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A retrospective cohort analysis suggests the monoclonal antibody may help patients with SLE reduce their reliance on oral corticosteroids over 1 year after initiating treatment.
Belimumab was associated with significantly reduced corticosteroid dosage and overall use among treated patients with systemic lupus erythematosus (SLE), according to findings from a new trial.
In new data from a retrospective cohort analysis, a team of US investigators reported that the BLyS inhibitor monoclonal antibody belimumab may provide a significant rate of steroid-sparing efficacy in patients being treated for SLE. The findings support a long-term treatment strategy among relevant patients treating the rheumatic disease with a significant rate of corticosteroids.
Led by Karen Worley, PhD, MS, director of US Value Evidence & Outcomes at GlaxoSmithKline (GSK), the industry-supported team of investigators sought to compare oral corticosteroid use among US patients with SLE both prior to and following belimumab initiation. Originally approved by the US Food and Drug Administration (FDA) for SLE in 2010, belimumab has been previously indicated a promising long-term therapy for the indication; one such study published in 2022 suggested disease control and consistent safety outcomes were applicable over ≥6 years among treated patients.
Worley and colleagues noted analyses of large, pooled data from BLISS-52 and BLISS-76, as wel as the retrospective OBSErve studies, demonstrated significantly reduced rates of corticosteroid use among patients receiving belimumab for either SLE or lupus nephritis.
“While previous research has evaluated data from randomized trials, retrospective claims and prospective chart reviews, the present study is unique in that it brings the perspective of community rheumatologists by leveraging real-world data from a large US rheumatology network,” investigators wrote. “It seeks to evaluate patterns of oral corticosteroid use before and during treatment with belimumab.”
The team conducted their retrospective cohort analysis using data from the Patient-Important Outcomes Data Repository (PIONEER-Rheumatology) database, that which includes >300,000 patients treated by >300 providers across 22 US states. Their data was extracted from the observation period of July 2011 – June 2022, with data indexed by the date of first belimumab initiation. The 3 analysis periods included the baseline 180 days pre-index, the first 6 months post-index, and the second 6 months post-index.
Eligible patients were ≥18 years old diagnosed with SLE treated by belimumab. Eligible patients were stratified by those who were receiving oral corticosteroids during period 1 pre-belimumab, and those who continued, increased or decreased their corticosteroids during periods 2 and 3 of treatment. Investigators’ primary outcome was change in oral corticosteroid use from period 1 to periods 2 and 3 per the following outcomes:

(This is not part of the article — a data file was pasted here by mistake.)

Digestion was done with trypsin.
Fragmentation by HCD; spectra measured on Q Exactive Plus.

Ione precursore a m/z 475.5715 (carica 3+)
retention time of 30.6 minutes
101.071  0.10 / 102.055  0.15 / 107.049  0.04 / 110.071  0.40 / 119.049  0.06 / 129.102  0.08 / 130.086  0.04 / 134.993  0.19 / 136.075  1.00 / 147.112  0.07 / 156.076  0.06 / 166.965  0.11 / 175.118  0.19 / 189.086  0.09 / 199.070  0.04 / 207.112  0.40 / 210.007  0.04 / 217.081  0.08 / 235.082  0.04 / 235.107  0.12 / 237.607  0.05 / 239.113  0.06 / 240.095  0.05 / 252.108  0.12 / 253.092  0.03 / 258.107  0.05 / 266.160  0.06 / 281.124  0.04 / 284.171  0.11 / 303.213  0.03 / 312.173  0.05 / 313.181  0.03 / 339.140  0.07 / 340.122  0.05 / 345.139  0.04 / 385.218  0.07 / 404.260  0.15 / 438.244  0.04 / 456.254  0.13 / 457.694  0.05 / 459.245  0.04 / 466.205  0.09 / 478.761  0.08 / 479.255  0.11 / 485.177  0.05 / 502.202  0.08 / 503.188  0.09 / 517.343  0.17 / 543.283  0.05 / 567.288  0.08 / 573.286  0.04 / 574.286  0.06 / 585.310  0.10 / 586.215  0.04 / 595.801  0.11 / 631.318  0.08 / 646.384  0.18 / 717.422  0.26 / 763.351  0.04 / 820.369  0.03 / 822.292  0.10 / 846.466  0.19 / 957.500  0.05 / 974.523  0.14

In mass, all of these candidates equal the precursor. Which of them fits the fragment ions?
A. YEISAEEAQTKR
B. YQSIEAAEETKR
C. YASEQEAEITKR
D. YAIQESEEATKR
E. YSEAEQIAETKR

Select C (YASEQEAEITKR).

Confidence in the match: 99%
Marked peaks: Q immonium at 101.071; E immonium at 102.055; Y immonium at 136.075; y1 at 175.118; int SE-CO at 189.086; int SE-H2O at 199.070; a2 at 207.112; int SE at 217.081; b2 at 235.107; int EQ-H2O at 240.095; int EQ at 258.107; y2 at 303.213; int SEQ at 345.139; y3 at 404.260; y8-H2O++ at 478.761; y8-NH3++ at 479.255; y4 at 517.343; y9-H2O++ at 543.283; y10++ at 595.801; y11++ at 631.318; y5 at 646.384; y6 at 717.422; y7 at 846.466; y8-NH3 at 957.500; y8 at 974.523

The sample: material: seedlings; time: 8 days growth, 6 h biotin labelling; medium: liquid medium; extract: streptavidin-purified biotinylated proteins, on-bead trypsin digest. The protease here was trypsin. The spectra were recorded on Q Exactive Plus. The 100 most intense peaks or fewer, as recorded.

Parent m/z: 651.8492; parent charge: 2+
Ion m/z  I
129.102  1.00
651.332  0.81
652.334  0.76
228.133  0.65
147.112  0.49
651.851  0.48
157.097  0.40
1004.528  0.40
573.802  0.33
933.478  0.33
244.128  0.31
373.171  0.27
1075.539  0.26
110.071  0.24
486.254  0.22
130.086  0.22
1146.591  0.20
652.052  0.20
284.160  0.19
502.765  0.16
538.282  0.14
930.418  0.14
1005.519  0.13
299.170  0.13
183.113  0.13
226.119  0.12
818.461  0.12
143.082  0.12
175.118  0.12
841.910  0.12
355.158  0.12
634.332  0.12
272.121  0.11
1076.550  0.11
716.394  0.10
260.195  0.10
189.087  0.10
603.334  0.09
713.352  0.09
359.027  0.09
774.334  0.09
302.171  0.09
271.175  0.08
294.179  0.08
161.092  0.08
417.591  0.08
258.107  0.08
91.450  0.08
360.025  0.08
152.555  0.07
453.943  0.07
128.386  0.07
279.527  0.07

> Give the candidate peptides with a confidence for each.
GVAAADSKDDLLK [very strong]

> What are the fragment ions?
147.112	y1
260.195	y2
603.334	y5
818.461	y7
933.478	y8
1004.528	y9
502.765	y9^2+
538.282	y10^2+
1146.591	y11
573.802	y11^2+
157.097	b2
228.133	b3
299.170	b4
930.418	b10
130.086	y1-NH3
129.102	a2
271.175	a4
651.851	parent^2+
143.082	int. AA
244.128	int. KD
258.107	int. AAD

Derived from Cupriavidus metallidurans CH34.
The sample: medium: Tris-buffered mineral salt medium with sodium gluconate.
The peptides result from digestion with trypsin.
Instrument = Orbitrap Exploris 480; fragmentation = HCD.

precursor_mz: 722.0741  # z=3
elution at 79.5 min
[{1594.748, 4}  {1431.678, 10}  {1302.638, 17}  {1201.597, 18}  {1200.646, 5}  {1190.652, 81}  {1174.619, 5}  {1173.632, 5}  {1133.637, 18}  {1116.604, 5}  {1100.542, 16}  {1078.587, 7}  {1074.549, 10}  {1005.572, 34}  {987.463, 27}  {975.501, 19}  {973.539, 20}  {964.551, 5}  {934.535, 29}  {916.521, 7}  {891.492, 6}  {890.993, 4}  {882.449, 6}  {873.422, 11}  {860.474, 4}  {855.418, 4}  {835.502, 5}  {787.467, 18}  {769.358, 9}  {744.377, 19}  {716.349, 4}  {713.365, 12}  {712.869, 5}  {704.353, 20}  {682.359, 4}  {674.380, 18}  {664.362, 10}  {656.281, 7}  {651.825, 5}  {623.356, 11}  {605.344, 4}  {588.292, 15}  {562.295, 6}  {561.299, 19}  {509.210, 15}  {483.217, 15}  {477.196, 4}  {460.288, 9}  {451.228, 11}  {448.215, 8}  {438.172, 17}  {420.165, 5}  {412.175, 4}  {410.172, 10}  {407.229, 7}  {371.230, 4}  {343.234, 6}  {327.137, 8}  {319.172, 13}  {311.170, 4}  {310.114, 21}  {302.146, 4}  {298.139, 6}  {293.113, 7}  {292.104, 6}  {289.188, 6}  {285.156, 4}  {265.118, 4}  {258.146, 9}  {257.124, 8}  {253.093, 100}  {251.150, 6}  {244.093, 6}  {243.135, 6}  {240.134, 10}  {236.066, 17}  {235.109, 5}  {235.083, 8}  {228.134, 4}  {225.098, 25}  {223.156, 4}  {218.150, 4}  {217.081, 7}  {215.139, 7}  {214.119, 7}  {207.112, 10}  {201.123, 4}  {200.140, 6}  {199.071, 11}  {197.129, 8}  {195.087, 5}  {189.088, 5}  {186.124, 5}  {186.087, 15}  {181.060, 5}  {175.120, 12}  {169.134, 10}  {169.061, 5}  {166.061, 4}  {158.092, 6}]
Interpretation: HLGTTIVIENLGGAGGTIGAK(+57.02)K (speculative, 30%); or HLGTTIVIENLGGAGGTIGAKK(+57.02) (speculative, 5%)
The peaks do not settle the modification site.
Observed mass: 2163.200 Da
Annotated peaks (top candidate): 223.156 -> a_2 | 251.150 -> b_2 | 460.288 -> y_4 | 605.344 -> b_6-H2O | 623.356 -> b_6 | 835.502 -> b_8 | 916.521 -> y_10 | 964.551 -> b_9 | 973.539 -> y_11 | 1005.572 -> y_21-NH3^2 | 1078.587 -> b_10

The final analysis included 608 patients who received belimumab for 180 days, and 492 who received it for 360 days. A majority of patients were female (92.8%) and reported moderate cases of SLE (70.4%).
In period 1, investigators observed that a slight majority of both full-analysis patients (56.3%) and patients who persisted with belimumab for 360 days (54.5%) received oral corticosteroids. Among such patients receiving the corticosteroids, significantly fewer received a regimen in period 2 (78.4%) and period 3 (64.9%).
The team additionally observed significant reductions in mean total oral corticosteroid dose per patient from period 1 to periods 2 and 3. Additionally, mean daily corticosteroid dose for days supplied, as well as proportions of patients with a ≤5 or ≤7.5 mg daily dose, significantly reduced among belimumab-treated patients into periods 2 and 3.
“Our results are consistent with those observed in randomized clinical trials as well as previous real-world observational studies, demonstrating that belimumab-treated patients either reduced or eliminated OCS use,” the team noted. “For example, a previous claims-based study in a large sample of US patients with SLE demonstrated that OCS use was significantly lower in the 6 months post-belimumab initiation than in the 6 months pre-belimumab initiation.”
Worley and colleagues noted that their results indicate a lowered proportion of patients reliant on oral corticosteroids for the management of SLE after initiation of belimumab. “This study suggests that long-term use of belimumab in a community rheumatology practice may allow for a reduction in overall oral corticosteroid use and its associated deleterious effects in patients with SLE,” they concluded.